Dougherty: Packers get Giants rematch
DETROIT - So the Green Bay Packers’ nemesis will come to Lambeau Field to open the playoffs
This will be mostly a different New York Giants team than the ones that raided Lambeau in the 2007 and ’11 playoffs and upset Mike McCarthy’s teams. For starters, former McCarthy assistant Ben McAdoo, not Tom Coughlin, is the Giants’ coach.
But these Giants have many of the same qualities that those Giants teams had, and that has to be a concern for the Packers. They have several of the ingredients that history shows it takes to beat McCarthy and quarterback Aaron Rodgers.
That is, the Giants have one of the NFL’s better defenses (No. 3 in points and No. 11 in yards going into the final regular-season weekend), and more to the point, they have cornerbacks who can match up with the Packers’ receiving corps. Janoris Jenkins, Dominique Rodgers-Cromartie and first-round pick Eli Apple are one of the better cornerback trios in the league and give the Giants a real chance in coverage if their pass rushers can keep Rodgers in the pocket.
McGINN: Packers roll to NFC North title
INSIDER: Thumbs up to Rodgers' wizardry
BOX SCORE: Packers 31, Lions 24
RELATED: Buy Packers playoff tickets
The Giants of ’07 and ’11 had dominant defensive lines, which this Giants team doesn’t. But just as important as pressuring Rodgers is keeping him from getting outside the pocket and making big plays that convert third downs or put points on the board. The Giants can do that with scheme if not talent.
We saw what a weapon Rodgers is again Sunday night in the Packers NFC North title-clinching 31-24 win over the Detroit Lions at Ford Field. Time and again, especially in the second half, Rodgers (126.0 rating) tore out the Lions' heart by escaping pressure and throwing a dart, like on his 10-yard touchdown to Geronimo Allison that put the Packers ahead 23-14 early in the fourth quarter. Rodgers actually scrambled twice on that play, if you can believe that.
Along with the ability to cover, the Giants also have a quarterback who’s good enough to give them a fighting chance. Eli Manning can run hot and cold, but as his two Super Bowl rings and upset wins at Lambeau in those title runs prove, he can get hot and play well with the money on the line. The Giants aren’t an explosive offense, but they have one of the NFL’s most dynamic receivers in Odell Beckham Jr. A big day or even a couple big plays from him could be the difference in a game.
The Packers are peaking offensively, so they’ll be hard to stop. Rodgers played at an MVP level again Sunday night -- in the last six games, he's thrown 15 touchdown passes and no interceptions. He dominated the second half and with his defense staggering and up only six points put the game away with a 75-yard touchdown drive that killed most of the final 7½ minutes of the game.That is how a team with the Packers' shaky defense has to finish a game.
And the offense keeps getting a little better. Geronimo Allison (four catches, 91 yards) showed for the second straight game that he’s a player the Packers need to get on the field a lot even if Randall Cobb returns from an ankle injury this week. And Ty Montgomery and Aaron Ripkowski combined for 105 yards rushing on 17 carries, proving the Packers’ run game remains viable. This offense will be tough to slow down in the postseason.
RELATED: Patchwork secondary gets job done
RELATED: Rodgers making impossible routine
RELATED: 2017 schedule looks lighter
But Manning has a good chance to keep pace, because the Packers’ secondary is in shambles.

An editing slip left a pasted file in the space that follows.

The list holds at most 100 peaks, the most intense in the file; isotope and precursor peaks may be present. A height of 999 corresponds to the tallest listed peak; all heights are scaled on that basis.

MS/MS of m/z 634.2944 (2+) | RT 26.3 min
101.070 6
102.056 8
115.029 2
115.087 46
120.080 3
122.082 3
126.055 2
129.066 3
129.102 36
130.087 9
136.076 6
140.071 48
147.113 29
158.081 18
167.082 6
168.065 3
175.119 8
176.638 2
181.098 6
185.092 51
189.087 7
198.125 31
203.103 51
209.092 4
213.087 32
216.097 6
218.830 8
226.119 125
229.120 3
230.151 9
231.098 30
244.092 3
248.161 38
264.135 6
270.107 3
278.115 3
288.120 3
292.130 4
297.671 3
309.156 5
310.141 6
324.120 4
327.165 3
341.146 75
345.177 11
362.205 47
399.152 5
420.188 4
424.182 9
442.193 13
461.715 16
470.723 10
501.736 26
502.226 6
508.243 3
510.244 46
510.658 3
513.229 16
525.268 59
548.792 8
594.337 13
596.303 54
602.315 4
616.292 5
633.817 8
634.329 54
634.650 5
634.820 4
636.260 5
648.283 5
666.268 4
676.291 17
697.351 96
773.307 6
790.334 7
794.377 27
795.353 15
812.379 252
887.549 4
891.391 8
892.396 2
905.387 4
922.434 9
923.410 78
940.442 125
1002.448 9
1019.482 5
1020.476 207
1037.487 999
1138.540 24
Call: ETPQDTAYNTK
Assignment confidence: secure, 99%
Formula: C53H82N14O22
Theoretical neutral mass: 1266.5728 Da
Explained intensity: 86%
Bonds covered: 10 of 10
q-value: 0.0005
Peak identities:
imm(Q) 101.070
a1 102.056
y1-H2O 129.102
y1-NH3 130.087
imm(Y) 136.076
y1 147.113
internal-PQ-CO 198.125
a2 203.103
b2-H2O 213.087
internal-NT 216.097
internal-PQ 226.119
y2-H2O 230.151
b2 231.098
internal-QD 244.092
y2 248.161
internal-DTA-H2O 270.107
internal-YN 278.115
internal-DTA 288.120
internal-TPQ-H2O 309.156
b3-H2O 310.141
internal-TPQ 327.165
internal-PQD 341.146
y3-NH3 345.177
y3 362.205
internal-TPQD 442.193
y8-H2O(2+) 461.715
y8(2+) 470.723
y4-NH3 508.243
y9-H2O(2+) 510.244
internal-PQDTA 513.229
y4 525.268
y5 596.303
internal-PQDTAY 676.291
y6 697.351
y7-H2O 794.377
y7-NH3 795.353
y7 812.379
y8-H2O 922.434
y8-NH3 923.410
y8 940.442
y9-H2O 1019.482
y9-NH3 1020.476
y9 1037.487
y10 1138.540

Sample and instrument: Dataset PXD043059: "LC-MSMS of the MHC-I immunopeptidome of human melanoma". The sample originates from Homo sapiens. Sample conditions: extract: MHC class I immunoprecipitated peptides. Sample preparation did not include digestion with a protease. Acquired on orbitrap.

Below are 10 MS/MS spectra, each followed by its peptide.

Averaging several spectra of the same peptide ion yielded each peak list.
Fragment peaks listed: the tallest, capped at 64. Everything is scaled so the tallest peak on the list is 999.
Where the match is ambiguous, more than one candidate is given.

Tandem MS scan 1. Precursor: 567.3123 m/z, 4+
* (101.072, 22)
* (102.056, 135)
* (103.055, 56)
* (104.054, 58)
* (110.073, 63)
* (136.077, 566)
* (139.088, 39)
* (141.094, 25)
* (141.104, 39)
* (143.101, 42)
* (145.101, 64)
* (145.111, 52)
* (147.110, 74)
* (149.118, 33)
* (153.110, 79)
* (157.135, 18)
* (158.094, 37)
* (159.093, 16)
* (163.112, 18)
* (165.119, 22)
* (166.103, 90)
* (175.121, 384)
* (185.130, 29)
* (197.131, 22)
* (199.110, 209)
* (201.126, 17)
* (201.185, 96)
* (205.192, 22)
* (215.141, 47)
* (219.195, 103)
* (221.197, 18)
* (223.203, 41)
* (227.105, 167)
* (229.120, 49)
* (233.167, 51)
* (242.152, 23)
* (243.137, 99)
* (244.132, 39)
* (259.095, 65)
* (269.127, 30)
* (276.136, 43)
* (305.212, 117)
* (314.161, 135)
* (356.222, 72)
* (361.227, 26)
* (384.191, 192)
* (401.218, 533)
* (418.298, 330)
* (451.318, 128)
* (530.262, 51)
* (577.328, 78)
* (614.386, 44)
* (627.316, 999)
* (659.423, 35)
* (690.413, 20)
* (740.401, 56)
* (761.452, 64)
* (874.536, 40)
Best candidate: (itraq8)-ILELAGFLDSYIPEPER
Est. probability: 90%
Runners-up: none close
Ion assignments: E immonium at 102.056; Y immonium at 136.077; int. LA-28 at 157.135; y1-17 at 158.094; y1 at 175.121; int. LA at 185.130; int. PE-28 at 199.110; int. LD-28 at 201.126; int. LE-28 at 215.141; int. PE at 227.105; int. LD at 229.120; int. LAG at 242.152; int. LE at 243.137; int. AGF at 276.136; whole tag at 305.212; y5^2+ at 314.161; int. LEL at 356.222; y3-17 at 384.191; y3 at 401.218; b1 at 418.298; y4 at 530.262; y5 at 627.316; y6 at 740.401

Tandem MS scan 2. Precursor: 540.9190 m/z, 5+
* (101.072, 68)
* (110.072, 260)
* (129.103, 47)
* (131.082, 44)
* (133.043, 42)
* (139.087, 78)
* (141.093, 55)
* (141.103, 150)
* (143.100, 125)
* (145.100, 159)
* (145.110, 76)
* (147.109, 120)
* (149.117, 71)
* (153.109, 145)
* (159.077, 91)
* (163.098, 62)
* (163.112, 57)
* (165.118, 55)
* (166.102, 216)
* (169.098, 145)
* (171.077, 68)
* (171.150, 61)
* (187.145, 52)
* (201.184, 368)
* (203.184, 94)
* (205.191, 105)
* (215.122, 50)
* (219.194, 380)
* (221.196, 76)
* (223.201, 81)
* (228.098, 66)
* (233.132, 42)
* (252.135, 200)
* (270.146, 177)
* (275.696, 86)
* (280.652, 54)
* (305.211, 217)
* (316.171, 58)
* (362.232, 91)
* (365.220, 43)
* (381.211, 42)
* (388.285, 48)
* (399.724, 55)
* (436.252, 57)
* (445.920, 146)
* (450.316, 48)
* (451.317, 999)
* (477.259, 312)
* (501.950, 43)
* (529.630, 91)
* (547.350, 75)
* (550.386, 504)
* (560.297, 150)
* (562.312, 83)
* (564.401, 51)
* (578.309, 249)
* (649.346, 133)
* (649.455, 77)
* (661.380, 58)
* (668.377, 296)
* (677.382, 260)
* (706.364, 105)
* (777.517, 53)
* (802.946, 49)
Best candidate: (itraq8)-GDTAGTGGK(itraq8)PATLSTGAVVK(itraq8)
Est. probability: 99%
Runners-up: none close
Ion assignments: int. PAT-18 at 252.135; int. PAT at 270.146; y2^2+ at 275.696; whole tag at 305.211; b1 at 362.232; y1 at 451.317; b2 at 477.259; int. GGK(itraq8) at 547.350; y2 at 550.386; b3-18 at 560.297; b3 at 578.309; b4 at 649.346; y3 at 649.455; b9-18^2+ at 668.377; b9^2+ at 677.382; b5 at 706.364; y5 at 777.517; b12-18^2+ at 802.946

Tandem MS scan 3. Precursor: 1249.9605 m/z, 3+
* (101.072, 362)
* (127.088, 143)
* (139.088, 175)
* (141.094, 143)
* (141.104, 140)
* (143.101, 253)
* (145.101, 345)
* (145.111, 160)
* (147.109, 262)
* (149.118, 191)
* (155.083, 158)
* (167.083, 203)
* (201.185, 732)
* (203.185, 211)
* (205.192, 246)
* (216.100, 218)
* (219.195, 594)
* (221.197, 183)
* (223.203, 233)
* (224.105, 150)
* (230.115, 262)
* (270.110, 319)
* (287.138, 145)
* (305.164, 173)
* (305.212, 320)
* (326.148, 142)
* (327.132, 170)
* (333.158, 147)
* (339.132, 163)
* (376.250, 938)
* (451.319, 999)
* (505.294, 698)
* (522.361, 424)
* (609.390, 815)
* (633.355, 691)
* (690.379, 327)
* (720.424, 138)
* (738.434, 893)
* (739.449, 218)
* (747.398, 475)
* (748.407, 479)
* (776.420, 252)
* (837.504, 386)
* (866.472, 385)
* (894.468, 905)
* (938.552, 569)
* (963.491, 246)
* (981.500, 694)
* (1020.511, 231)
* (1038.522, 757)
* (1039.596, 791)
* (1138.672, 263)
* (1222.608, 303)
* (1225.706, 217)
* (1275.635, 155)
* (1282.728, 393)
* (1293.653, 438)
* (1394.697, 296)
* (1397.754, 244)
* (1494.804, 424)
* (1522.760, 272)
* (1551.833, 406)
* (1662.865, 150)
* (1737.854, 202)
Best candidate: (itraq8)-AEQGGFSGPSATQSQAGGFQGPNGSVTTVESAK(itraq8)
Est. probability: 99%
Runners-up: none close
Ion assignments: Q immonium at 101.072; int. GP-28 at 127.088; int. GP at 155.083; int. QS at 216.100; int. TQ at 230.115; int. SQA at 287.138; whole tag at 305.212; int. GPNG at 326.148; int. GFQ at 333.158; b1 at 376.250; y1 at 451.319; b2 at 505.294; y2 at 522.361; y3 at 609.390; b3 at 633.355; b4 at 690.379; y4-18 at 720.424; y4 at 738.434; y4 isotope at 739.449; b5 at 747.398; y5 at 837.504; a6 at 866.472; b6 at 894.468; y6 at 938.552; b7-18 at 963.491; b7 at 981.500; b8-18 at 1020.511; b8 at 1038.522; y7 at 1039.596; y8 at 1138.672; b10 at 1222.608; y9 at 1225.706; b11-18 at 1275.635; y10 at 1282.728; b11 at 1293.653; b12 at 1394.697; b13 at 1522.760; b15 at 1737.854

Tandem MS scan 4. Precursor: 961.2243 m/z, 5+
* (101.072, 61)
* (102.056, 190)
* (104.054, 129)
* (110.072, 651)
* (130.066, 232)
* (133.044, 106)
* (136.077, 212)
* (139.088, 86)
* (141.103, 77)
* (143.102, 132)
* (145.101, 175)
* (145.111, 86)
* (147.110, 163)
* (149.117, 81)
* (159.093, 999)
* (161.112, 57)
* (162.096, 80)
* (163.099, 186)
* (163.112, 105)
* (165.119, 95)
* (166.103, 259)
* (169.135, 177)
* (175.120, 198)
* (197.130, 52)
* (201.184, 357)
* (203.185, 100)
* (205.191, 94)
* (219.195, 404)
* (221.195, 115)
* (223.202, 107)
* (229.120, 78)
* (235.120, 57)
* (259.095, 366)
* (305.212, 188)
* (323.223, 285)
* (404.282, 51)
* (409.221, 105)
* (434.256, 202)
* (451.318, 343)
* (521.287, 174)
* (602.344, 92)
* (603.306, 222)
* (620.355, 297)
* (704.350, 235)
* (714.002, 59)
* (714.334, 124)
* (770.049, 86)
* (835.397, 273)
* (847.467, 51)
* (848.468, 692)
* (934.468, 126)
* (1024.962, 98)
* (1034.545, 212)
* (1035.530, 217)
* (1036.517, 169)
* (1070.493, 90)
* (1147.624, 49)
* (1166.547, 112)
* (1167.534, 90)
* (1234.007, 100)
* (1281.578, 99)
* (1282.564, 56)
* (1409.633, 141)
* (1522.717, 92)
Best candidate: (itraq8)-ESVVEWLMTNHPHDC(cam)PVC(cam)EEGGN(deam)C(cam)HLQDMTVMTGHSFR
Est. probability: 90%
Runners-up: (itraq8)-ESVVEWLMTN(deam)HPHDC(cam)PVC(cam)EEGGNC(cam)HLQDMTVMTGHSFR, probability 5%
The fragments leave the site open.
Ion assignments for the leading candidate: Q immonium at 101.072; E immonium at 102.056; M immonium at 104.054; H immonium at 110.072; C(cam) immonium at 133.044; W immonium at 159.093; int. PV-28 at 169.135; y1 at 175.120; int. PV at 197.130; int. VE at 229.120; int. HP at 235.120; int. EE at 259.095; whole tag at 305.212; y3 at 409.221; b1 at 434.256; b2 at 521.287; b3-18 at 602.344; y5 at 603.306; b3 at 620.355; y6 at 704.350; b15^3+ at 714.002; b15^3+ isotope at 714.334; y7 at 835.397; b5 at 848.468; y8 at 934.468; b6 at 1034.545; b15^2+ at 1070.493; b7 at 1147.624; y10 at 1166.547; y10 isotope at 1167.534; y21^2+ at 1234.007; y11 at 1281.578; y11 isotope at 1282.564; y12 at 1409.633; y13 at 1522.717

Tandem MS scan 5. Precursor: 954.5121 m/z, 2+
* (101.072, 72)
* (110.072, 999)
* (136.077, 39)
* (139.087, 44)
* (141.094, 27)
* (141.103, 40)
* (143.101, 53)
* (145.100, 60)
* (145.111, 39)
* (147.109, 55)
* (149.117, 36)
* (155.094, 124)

By game’s end, cornerbacks Quinten Rollins (neck), Damarious Randall (knee, along with previous groin and shoulder) and backup Makinton Dorleant (knee) were out. That left Micah Hyde and LaDarius Gunter as the outside cornerbacks, with safeties Morgan Burnett and Kentrell Brice manning the slots in the nickel and dime, and Marwin Evans playing occasionally at safety. Josh Hawkins, another deep backup cornerback, was inactive Sunday but probably will have to play against the Giants. No one could have envisioned in August that this would be the Packers' secondary come playoff time.
Rollins’ injury was scary and required him to be strapped to a stretcher before he was taken to the hospital. The Packers said he was conscious and had movement in his extremities, but even in a best-case scenario you’d think the chances of him playing this week are minimal. Randall wasn’t able to return, so who knows if he’ll be available, either?
And regardless, the Lions picked on both with great success before they left the game. The Packers won basically because their offense took over in the second half. Stops are not coming easily for coordinator Dom Capers’ defense.
Lions quarterback Matthew Stafford piled up 347 passing yards. He’s a talented quarterback and having his best season, but in the playoffs the Packers are going to see talented quarterbacks. They need to find a way to compensate for the coverage issues, either by playing with a lead or getting constant heat on the passer.
NFL: Scoreboard | Standings
POLL: How will Packers do in playoffs?
CHAT: Michael Cohen at 1 p.m. Monday
Regardless, the Packers fulfilled Rodgers’ call for running the table, and that six-game winning streak puts them in the playoffs for the eighth straight year. McCarthy joins Bill Belichick, Tom Landry and Chuck Noll as the only coaches to have done that with one team. That's fast company.
They got their division title and a wild-card home game in the playoffs — Detroit will travel to Seattle for its playoff opener. But they also drew a tough matchup. Maybe they can exorcise some Giants demons. But the Giants have the make-up to win a playoff game in Lambeau yet again.
NFL PLAYOFF SCHEDULE
Oakland Raiders at Houston Texans, 3:35 p.m., ESPN
Detroit Lions at Seattle Seahawks, 7:15 p.m., NBC
Miami Dolphins at Pittsburgh Steelers, 12:05 p.m., CBS
New York Giants at Green Bay Packers, 3:40 p.m., FOX